The duke had visited Edward the Confessor in 1051, during the exile of Godwin, and, seeing a country well worth the winning, he had conceived the idea of conquest at a future day. We shall not here go into the vexed question of his claims, based upon an alleged promise of Edward, an alleged oath of Harold, and a supposed right through his wife, the good Matilda of Flanders. The rightful heir, as has been shown, was Edgar the AEtheling, a direct descendant, in the male line, of Alfred and Egbert. Nor need we linger over the battle, important as were its long-lasting consequences, fought out on both sides with the utmost valour at Senlac, eight miles inland, north-east from Pevensey Bay, on October 14th, 1066. This "Battle of Hastings," as it is usually called, gave William of Normandy in the end the possession of England, through the defeat and death of the gallant Harold, who had only just returned from defeating, at Stamford Bridge, in Yorkshire, a formidable invasion under his own banished brother Tostig and Harold Hardrada, king of Norway. The old name of Senlac was changed, through the foundation of an abbey by William on the ground where Harold and the standards had been posted on the great decisive day, the religious house being called L'Abbaye de la Bataille, whence Battle Abbey and the modern little town Battle. We may here point out that the title "Conqueror" given to the successful duke of Normandy, does not necessarily imply the forcible subjection of a people. It mean simply "one who acquires," by bequest or by purchase, or in any way which was not regular inheritance. It is true that subsequent revolts overcome by William with much effort and skill, made him "Conqueror" in the popular sense, but as he maintained his right to the crown of England by Edward's gift, and on other grounds, he was its "conqueror" in a strictly legal sense, according to his view. We here leave him and turn to other parts of the British Isles.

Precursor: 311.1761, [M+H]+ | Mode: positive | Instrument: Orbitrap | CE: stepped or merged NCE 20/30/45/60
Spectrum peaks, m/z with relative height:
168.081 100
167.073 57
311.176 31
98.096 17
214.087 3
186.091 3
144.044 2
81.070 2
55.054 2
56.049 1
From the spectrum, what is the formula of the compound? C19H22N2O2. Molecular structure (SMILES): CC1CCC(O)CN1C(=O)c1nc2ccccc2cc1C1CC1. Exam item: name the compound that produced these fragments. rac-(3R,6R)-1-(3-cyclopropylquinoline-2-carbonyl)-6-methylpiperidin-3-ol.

As regards Scotland, we have seen that the kingdom began, in a sense, under Kenneth MacAlpin, who died in 860. The east and west coasts were ravaged by the ruthless Danes at this period, and king after king was slain in conflict with them. The realm was extended, in the 10th century, by the addition of Edinburgh, and civil warfare ended in Malcolm II.'s becoming king in 1005. This monarch invaded Northumberland in 1018, and a victory at Carham on the Tweed brought the cession of Lothian, followed by the incorporation of Strathclyde, and the establishment of a permanent frontier on the south. After warfare between various claimants, Malcolm III., surnamed "Canmore" (Greathead), became king in 1057, and the old Celtic monarchy ended. He was an Anglo-Dane on his mother's side, and passed his youth at the court of Edward the Confessor. English influence became great in Scotland after the Norman Conquest, as Malcolm married, in 1069, Margaret, sister of Edgar AEtheling. Many English nobles took refuge at his court, and the queen, an excellent woman, was very serviceable, in the way of moral and mental improvement, to the king, court, and people.